• Information value is not “dollar value,” but significant ways some aspects of management, performance, or accountability can be more effective due to the use of performance information, for example:
      • Resources can be better targeted to where they’re most needed
      • Policies can be improved
      • Quality improvement processes can be informed by the data
      • Operations can be made more efficient
      • Outcomes can be improved
      • Cost savings or revenue increases can be achieved.
    • For existing uses, look for the extent to which the potential information value is captured (e.g., data are being used to deploy staff where they’re most needed; data are being used to inform policy or operational decisions) and for opportunities for changes to make even better use of the information (e.g., more frequent data can enable fine tuning of staff scheduling for more timely, responsive, or efficient services).  Also, try to discern reasons data may not be used as effectively as it could (e.g., not timely enough, lack of analysis tools).
    • For each potential new uses of performance information, try to discern how management, accountability, or performance could be improved by using data in that way.
  • Common issues or problems across user groups, especially if a common solution can help multiple users or groups become more effective users of performance information, for example, if several users will benefit from the same type of data disaggregation.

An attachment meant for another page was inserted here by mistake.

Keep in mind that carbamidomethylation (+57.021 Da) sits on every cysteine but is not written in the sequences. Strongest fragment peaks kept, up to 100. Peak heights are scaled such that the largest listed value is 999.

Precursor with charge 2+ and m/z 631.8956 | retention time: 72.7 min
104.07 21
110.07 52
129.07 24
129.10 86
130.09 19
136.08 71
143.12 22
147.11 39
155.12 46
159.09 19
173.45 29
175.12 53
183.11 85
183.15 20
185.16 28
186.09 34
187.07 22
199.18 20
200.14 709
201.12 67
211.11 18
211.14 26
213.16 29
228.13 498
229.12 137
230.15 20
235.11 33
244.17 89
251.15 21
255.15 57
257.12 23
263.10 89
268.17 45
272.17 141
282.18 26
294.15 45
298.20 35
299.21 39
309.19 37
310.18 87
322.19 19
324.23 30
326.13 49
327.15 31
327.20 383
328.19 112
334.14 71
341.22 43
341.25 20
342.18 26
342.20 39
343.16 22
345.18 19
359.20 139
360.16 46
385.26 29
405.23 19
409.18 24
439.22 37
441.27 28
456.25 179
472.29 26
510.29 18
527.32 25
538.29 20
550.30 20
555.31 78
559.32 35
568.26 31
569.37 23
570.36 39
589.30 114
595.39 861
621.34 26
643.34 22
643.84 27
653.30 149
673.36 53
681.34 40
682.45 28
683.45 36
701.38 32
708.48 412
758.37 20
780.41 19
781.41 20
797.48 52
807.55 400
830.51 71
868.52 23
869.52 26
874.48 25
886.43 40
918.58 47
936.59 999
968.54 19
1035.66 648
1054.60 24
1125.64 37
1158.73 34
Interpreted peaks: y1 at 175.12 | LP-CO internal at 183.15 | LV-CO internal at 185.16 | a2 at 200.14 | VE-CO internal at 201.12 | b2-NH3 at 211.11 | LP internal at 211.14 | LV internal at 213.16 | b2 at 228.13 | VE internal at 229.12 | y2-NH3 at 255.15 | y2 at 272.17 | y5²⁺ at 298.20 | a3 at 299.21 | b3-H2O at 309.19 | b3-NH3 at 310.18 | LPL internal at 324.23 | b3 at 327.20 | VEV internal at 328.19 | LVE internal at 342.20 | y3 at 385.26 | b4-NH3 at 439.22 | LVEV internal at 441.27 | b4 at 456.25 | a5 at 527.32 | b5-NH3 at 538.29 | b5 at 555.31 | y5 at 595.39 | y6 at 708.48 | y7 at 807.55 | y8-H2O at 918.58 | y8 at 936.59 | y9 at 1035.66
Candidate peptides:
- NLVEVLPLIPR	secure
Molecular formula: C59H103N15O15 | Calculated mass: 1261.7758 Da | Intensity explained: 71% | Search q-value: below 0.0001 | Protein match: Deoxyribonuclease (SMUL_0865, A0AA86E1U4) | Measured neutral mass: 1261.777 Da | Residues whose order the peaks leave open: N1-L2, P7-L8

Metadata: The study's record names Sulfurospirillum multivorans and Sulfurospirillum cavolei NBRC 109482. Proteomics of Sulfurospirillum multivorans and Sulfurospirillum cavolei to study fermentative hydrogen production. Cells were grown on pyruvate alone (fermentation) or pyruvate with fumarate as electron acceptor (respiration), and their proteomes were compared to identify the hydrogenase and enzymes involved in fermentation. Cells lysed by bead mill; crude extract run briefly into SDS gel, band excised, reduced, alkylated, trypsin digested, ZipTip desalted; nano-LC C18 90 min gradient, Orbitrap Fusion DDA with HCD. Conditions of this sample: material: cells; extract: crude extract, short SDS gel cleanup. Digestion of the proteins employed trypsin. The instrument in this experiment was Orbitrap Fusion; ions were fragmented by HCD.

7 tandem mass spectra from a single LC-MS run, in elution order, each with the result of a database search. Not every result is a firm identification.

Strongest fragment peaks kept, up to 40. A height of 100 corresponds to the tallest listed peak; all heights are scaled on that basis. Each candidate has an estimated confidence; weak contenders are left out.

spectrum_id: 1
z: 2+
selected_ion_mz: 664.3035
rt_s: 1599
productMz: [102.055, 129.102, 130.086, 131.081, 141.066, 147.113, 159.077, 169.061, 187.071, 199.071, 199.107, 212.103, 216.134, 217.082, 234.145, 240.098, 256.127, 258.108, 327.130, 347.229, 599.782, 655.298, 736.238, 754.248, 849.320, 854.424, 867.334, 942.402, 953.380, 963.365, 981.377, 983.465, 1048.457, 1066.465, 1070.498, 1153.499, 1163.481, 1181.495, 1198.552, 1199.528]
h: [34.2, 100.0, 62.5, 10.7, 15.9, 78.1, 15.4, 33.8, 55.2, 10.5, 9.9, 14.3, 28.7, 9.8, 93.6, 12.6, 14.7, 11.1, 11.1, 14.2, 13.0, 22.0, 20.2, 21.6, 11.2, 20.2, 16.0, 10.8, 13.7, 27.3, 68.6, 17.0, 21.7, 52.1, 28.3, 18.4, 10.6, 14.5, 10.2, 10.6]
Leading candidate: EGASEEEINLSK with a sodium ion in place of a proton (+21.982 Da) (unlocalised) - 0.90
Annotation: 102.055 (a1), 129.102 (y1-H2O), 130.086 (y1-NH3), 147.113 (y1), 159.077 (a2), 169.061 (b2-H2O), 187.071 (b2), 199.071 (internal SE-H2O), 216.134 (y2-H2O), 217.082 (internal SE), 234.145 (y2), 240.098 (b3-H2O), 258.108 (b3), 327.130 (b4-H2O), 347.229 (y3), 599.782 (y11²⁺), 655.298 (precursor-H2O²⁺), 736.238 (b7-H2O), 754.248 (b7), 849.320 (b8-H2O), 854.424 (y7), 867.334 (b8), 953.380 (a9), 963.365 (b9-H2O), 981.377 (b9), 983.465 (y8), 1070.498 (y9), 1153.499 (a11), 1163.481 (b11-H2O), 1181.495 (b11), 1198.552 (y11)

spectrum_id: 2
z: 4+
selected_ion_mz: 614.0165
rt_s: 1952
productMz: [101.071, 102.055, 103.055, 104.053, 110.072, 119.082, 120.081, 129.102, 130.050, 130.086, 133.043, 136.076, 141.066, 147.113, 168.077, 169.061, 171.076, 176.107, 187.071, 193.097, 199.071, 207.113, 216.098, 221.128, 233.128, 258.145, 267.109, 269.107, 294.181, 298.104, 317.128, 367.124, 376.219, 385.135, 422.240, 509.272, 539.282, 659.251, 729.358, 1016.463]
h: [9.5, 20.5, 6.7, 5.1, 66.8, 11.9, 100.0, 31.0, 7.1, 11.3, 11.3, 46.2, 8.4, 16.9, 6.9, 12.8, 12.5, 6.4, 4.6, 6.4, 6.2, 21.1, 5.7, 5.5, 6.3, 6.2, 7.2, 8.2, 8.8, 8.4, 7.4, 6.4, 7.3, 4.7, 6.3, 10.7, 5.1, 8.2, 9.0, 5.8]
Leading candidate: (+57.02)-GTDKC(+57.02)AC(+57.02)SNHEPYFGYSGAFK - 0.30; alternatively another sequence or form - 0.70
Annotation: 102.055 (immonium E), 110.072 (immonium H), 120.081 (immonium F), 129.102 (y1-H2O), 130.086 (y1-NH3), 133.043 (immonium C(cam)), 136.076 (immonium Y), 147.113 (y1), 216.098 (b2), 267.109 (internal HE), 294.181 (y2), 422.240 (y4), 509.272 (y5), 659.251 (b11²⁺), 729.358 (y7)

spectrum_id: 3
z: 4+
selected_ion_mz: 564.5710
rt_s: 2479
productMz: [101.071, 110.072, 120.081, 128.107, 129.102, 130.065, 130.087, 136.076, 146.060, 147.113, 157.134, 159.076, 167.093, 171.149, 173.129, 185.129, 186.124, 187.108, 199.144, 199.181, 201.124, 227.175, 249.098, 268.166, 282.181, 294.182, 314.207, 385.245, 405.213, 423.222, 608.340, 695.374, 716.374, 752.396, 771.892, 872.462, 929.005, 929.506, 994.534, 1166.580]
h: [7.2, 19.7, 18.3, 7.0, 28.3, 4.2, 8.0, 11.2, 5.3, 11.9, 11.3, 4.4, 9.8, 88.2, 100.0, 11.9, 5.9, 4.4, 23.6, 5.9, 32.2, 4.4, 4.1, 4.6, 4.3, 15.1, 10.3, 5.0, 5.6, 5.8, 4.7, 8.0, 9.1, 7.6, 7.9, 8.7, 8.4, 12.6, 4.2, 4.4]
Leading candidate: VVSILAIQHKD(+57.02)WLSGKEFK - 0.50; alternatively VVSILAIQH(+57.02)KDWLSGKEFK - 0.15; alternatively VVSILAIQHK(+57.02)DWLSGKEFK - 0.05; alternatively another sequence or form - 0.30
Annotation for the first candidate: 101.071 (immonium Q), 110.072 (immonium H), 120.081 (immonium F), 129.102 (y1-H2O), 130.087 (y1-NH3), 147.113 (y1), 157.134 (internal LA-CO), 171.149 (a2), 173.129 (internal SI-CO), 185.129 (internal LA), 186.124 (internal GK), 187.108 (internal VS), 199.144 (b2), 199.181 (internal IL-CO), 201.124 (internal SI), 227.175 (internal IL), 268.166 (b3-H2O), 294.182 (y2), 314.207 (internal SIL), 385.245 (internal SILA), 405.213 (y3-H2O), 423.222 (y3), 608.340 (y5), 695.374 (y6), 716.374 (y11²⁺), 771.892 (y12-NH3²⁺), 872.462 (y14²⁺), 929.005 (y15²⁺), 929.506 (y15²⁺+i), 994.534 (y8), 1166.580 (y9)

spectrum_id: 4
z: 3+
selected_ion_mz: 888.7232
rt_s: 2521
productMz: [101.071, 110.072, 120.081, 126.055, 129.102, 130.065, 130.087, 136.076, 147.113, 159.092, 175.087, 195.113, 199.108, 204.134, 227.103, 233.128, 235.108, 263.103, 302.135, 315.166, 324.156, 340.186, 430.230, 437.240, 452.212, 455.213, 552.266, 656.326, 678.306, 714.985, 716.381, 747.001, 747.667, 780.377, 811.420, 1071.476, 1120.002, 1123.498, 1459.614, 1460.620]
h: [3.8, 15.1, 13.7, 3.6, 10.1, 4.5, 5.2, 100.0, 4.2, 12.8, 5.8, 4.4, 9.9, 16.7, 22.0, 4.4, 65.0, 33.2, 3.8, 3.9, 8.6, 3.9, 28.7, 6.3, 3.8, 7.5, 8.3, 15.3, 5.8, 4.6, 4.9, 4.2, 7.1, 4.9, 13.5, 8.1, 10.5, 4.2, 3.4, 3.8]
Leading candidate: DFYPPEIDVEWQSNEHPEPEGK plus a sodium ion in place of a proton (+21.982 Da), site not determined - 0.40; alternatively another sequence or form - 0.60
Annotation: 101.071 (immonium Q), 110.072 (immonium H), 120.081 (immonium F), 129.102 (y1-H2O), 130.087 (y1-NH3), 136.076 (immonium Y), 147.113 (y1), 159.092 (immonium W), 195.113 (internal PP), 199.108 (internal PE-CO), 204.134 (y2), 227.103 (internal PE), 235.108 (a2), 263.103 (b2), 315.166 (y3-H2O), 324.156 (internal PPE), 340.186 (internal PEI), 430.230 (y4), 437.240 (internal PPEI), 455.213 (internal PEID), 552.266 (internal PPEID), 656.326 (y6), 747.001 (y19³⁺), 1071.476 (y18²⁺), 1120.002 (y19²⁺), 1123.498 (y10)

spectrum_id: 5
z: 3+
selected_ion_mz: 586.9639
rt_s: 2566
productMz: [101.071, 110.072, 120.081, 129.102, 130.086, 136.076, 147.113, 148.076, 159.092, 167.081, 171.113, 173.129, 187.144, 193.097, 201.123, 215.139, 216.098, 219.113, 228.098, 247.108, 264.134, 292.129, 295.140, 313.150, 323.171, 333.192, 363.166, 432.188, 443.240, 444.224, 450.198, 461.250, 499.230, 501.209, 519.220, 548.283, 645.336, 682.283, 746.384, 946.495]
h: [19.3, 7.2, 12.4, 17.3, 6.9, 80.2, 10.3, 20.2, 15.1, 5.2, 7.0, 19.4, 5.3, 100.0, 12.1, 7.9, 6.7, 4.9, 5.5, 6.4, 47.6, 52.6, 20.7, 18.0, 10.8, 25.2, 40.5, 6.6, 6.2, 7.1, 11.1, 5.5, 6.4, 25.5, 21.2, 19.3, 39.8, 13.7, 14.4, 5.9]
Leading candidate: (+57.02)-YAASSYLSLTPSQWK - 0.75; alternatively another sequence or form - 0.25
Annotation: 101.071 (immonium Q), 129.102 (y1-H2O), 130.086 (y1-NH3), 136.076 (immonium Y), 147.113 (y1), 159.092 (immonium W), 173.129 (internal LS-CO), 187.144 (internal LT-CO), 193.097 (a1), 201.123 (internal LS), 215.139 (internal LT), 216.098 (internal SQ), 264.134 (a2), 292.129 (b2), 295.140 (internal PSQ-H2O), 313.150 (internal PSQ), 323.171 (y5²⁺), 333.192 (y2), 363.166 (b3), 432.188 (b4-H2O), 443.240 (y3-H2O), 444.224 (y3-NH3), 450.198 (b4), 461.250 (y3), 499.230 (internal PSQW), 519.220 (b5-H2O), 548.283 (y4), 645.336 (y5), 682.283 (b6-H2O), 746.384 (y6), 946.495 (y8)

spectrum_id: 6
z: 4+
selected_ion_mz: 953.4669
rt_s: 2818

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Reasons for Reporting Findings of Even Minimal Uses of Performance Information in a Positive Light

Assuming auditors see at least part of their role as helping to improve accountability and performance, they should want to encourage more use of performance measurement, not less.  However, in most jurisdictions in North America below the federal level, performance measurement and management systems are not mandated but are voluntary management efforts.  So audit reports that only criticize agency attempts at using performance information may discourage managers from doing so and lead to less performance reporting and accountability, rather than more.  And even where there are mandates for performance management or reporting, wary agency managers are likely to stick to a minimal “compliance approach” to measurement and accountability if all they see is criticism for their attempts.  In either case, what little value is realized from performance measurement is unlikely to outweigh the costs.  So it is important for an auditor to be encouraging about substantiated uses found even if most of the report calls attention to the need to unlock much more value from performance information by making it more useful and stimulating more uses.  Those additional uses would be presented as “opportunities for improvement” in report findings rather than negative findings.  Even if an audit finds only one substantiated use of performance information for accountability or decision making, and nine missed opportunities for other effective uses, it may be best to produce a report that reads as if the glass is 10% full rather than 90% empty.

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Determining Relative Cost-Effectiveness of Possible Changes in Performance Information: Some things to consider:

  • Develop an idea of the relative costs of different possible changes to improve usefulness: Actual dollar estimates are not needed, but descriptions that provide an idea of relative costs of one change compared with others. For example, a reporting change to provide explanations to help a user understand performance measures or data is less costly than implementing an entirely new data collection technique. Similarly, adding an extra question to a survey that is done every year is less costly than conducting an additional survey.